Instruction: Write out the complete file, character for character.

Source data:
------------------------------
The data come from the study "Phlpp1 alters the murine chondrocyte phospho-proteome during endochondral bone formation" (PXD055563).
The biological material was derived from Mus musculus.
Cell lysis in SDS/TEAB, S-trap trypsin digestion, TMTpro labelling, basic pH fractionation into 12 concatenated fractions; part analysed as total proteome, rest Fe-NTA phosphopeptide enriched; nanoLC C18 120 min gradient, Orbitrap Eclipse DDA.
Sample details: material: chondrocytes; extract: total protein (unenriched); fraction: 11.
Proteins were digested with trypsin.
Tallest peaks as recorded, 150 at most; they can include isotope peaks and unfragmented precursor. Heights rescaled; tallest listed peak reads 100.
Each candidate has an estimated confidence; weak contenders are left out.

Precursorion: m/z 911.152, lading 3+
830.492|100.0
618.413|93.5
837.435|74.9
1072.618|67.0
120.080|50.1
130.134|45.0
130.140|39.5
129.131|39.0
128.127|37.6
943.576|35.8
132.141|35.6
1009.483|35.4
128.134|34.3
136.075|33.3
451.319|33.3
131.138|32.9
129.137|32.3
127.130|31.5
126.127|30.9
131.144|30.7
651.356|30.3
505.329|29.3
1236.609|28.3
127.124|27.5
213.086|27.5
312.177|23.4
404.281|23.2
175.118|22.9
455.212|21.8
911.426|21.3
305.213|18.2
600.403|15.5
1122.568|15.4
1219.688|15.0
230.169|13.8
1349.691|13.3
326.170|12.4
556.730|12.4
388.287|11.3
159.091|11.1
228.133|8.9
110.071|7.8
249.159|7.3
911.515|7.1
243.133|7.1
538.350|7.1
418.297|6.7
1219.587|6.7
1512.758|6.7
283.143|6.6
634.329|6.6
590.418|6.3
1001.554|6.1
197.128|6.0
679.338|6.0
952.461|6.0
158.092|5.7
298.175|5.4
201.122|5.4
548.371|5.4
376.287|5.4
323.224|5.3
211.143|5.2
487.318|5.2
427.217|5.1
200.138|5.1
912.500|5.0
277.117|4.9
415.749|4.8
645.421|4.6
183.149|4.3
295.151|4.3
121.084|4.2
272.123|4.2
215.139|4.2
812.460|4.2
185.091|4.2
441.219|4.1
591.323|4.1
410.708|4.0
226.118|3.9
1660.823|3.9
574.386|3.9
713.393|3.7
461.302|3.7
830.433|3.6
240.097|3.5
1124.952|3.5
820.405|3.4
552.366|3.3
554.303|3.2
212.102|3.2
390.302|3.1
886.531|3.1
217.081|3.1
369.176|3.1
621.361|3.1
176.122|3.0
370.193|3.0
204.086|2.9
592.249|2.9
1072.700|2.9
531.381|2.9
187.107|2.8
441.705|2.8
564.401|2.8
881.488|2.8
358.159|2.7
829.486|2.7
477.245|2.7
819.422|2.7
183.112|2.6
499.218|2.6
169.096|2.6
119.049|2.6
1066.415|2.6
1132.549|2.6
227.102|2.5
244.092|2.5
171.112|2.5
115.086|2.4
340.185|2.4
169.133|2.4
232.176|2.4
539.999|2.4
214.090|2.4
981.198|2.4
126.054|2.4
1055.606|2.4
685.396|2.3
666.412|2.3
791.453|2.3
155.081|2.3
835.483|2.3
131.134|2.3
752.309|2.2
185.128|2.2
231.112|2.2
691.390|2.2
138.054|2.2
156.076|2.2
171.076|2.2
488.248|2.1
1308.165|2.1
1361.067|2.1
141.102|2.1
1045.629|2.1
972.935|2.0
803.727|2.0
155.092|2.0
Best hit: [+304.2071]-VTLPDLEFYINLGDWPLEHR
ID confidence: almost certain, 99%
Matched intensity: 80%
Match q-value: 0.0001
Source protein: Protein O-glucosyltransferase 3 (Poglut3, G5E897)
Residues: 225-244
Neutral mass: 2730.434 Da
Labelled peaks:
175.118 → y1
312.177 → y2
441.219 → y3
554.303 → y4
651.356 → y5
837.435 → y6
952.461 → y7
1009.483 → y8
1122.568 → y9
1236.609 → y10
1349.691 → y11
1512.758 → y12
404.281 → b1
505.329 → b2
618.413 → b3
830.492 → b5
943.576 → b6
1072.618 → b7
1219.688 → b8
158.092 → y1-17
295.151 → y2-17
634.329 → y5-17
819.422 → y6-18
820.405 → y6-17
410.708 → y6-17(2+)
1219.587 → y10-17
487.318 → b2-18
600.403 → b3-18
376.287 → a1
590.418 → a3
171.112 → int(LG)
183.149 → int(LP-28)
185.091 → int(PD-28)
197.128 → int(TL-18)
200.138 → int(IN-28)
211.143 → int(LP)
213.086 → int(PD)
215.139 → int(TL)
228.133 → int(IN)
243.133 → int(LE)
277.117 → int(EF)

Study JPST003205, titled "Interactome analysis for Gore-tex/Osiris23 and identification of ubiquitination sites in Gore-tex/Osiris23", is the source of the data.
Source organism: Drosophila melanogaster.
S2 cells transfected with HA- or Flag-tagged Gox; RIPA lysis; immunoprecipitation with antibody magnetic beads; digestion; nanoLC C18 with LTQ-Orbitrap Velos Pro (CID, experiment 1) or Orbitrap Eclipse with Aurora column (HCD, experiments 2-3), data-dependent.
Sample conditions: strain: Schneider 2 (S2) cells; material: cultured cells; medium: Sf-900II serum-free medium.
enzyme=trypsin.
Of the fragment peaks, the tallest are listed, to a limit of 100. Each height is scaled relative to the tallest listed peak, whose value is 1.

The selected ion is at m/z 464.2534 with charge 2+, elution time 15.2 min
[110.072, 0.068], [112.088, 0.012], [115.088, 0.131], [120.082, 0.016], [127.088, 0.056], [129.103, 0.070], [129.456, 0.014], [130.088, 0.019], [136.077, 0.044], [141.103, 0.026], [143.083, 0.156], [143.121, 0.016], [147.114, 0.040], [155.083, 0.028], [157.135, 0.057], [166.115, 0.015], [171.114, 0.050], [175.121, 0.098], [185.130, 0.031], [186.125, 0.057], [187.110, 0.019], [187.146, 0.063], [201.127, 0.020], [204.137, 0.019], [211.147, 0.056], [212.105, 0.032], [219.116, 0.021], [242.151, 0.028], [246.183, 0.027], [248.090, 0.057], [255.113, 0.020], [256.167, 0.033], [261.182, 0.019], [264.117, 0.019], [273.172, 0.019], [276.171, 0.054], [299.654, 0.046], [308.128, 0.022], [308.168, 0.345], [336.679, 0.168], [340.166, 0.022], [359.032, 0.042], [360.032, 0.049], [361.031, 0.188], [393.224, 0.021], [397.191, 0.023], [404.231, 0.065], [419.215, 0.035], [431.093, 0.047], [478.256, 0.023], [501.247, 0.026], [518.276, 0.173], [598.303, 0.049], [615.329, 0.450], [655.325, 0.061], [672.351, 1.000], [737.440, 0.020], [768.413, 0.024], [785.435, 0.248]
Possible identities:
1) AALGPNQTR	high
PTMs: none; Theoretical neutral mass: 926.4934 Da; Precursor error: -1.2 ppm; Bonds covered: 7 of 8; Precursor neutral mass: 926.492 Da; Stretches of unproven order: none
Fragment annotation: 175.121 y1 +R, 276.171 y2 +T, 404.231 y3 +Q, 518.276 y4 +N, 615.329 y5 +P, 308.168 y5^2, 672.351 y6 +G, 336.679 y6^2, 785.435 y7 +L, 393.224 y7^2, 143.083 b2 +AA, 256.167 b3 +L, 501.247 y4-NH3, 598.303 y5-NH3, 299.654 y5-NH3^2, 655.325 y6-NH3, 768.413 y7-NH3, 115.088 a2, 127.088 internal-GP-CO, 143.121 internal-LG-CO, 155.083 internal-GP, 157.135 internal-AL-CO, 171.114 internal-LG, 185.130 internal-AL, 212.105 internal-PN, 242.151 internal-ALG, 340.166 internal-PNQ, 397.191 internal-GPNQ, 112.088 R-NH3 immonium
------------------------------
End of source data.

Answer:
The data come from the study "Phlpp1 alters the murine chondrocyte phospho-proteome during endochondral bone formation" (PXD055563).
The biological material was derived from Mus musculus.
Cell lysis in SDS/TEAB, S-trap trypsin digestion, TMTpro labelling, basic pH fractionation into 12 concatenated fractions; part analysed as total proteome, rest Fe-NTA phosphopeptide enriched; nanoLC C18 120 min gradient, Orbitrap Eclipse DDA.
Sample details: material: chondrocytes; extract: total protein (unenriched); fraction: 11.
Proteins were digested with trypsin.
Tallest peaks as recorded, 150 at most; they can include isotope peaks and unfragmented precursor. Heights rescaled; tallest listed peak reads 100.
Each candidate has an estimated confidence; weak contenders are left out.

Precursorion: m/z 911.152, lading 3+
830.492|100.0
618.413|93.5
837.435|74.9
1072.618|67.0
120.080|50.1
130.134|45.0
130.140|39.5
129.131|39.0
128.127|37.6
943.576|35.8
132.141|35.6
1009.483|35.4
128.134|34.3
136.075|33.3
451.319|33.3
131.138|32.9
129.137|32.3
127.130|31.5
126.127|30.9
131.144|30.7
651.356|30.3
505.329|29.3
1236.609|28.3
127.124|27.5
213.086|27.5
312.177|23.4
404.281|23.2
175.118|22.9
455.212|21.8
911.426|21.3
305.213|18.2
600.403|15.5
1122.568|15.4
1219.688|15.0
230.169|13.8
1349.691|13.3
326.170|12.4
556.730|12.4
388.287|11.3
159.091|11.1
228.133|8.9
110.071|7.8
249.159|7.3
911.515|7.1
243.133|7.1
538.350|7.1
418.297|6.7
1219.587|6.7
1512.758|6.7
283.143|6.6
634.329|6.6
590.418|6.3
1001.554|6.1
197.128|6.0
679.338|6.0
952.461|6.0
158.092|5.7
298.175|5.4
201.122|5.4
548.371|5.4
376.287|5.4
323.224|5.3
211.143|5.2
487.318|5.2
427.217|5.1
200.138|5.1
912.500|5.0
277.117|4.9
415.749|4.8
645.421|4.6
183.149|4.3
295.151|4.3
121.084|4.2
272.123|4.2
215.139|4.2
812.460|4.2
185.091|4.2
441.219|4.1
591.323|4.1
410.708|4.0
226.118|3.9
1660.823|3.9
574.386|3.9
713.393|3.7
461.302|3.7
830.433|3.6
240.097|3.5
1124.952|3.5
820.405|3.4
552.366|3.3
554.303|3.2
212.102|3.2
390.302|3.1
886.531|3.1
217.081|3.1
369.176|3.1
621.361|3.1
176.122|3.0
370.193|3.0
204.086|2.9
592.249|2.9
1072.700|2.9
531.381|2.9
187.107|2.8
441.705|2.8
564.401|2.8
881.488|2.8
358.159|2.7
829.486|2.7
477.245|2.7
819.422|2.7
183.112|2.6
499.218|2.6
169.096|2.6
119.049|2.6
1066.415|2.6
1132.549|2.6
227.102|2.5
244.092|2.5
171.112|2.5
115.086|2.4
340.185|2.4
169.133|2.4
232.176|2.4
539.999|2.4
214.090|2.4
981.198|2.4
126.054|2.4
1055.606|2.4
685.396|2.3
666.412|2.3
791.453|2.3
155.081|2.3
835.483|2.3
131.134|2.3
752.309|2.2
185.128|2.2
231.112|2.2
691.390|2.2
138.054|2.2
156.076|2.2
171.076|2.2
488.248|2.1
1308.165|2.1
1361.067|2.1
141.102|2.1
1045.629|2.1
972.935|2.0
803.727|2.0
155.092|2.0
Best hit: [+304.2071]-VTLPDLEFYINLGDWPLEHR
ID confidence: almost certain, 99%
Matched intensity: 80%
Match q-value: 0.0001
Source protein: Protein O-glucosyltransferase 3 (Poglut3, G5E897)
Residues: 225-244
Neutral mass: 2730.434 Da
Labelled peaks:
175.118 → y1
312.177 → y2
441.219 → y3
554.303 → y4
651.356 → y5
837.435 → y6
952.461 → y7
1009.483 → y8
1122.568 → y9
1236.609 → y10
1349.691 → y11
1512.758 → y12
404.281 → b1
505.329 → b2
618.413 → b3
830.492 → b5
943.576 → b6
1072.618 → b7
1219.688 → b8
158.092 → y1-17
295.151 → y2-17
634.329 → y5-17
819.422 → y6-18
820.405 → y6-17
410.708 → y6-17(2+)
1219.587 → y10-17
487.318 → b2-18
600.403 → b3-18
376.287 → a1
590.418 → a3
171.112 → int(LG)
183.149 → int(LP-28)
185.091 → int(PD-28)
197.128 → int(TL-18)
200.138 → int(IN-28)
211.143 → int(LP)
213.086 → int(PD)
215.139 → int(TL)
228.133 → int(IN)
243.133 → int(LE)
277.117 → int(EF)

Study JPST003205, titled "Interactome analysis for Gore-tex/Osiris23 and identification of ubiquitination sites in Gore-tex/Osiris23", is the source of the data.
Source organism: Drosophila melanogaster.
S2 cells transfected with HA- or Flag-tagged Gox; RIPA lysis; immunoprecipitation with antibody magnetic beads; digestion; nanoLC C18 with LTQ-Orbitrap Velos Pro (CID, experiment 1) or Orbitrap Eclipse with Aurora column (HCD, experiments 2-3), data-dependent.
Sample conditions: strain: Schneider 2 (S2) cells; material: cultured cells; medium: Sf-900II serum-free medium.
enzyme=trypsin.
Of the fragment peaks, the tallest are listed, to a limit of 100. Each height is scaled relative to the tallest listed peak, whose value is 1.

The selected ion is at m/z 464.2534 with charge 2+, elution time 15.2 min
[110.072, 0.068], [112.088, 0.012], [115.088, 0.131], [120.082, 0.016], [127.088, 0.056], [129.103, 0.070], [129.456, 0.014], [130.088, 0.019], [136.077, 0.044], [141.103, 0.026], [143.083, 0.156], [143.121, 0.016], [147.114, 0.040], [155.083, 0.028], [157.135, 0.057], [166.115, 0.015], [171.114, 0.050], [175.121, 0.098], [185.130, 0.031], [186.125, 0.057], [187.110, 0.019], [187.146, 0.063], [201.127, 0.020], [204.137, 0.019], [211.147, 0.056], [212.105, 0.032], [219.116, 0.021], [242.151, 0.028], [246.183, 0.027], [248.090, 0.057], [255.113, 0.020], [256.167, 0.033], [261.182, 0.019], [264.117, 0.019], [273.172, 0.019], [276.171, 0.054], [299.654, 0.046], [308.128, 0.022], [308.168, 0.345], [336.679, 0.168], [340.166, 0.022], [359.032, 0.042], [360.032, 0.049], [361.031, 0.188], [393.224, 0.021], [397.191, 0.023], [404.231, 0.065], [419.215, 0.035], [431.093, 0.047], [478.256, 0.023], [501.247, 0.026], [518.276, 0.173], [598.303, 0.049], [615.329, 0.450], [655.325, 0.061], [672.351, 1.000], [737.440, 0.020], [768.413, 0.024], [785.435, 0.248]
Possible identities:
1) AALGPNQTR	high
PTMs: none; Theoretical neutral mass: 926.4934 Da; Precursor error: -1.2 ppm; Bonds covered: 7 of 8; Precursor neutral mass: 926.492 Da; Stretches of unproven order: none
Fragment annotation: 175.121 y1 +R, 276.171 y2 +T, 404.231 y3 +Q, 518.276 y4 +N, 615.329 y5 +P, 308.168 y5^2, 672.351 y6 +G, 336.679 y6^2, 785.435 y7 +L, 393.224 y7^2, 143.083 b2 +AA, 256.167 b3 +L, 501.247 y4-NH3, 598.303 y5-NH3, 299.654 y5-NH3^2, 655.325 y6-NH3, 768.413 y7-NH3, 115.088 a2, 127.088 internal-GP-CO, 143.121 internal-LG-CO, 155.083 internal-GP, 157.135 internal-AL-CO, 171.114 internal-LG, 185.130 internal-AL, 212.105 internal-PN, 242.151 internal-ALG, 340.166 internal-PNQ, 397.191 internal-GPNQ, 112.088 R-NH3 immonium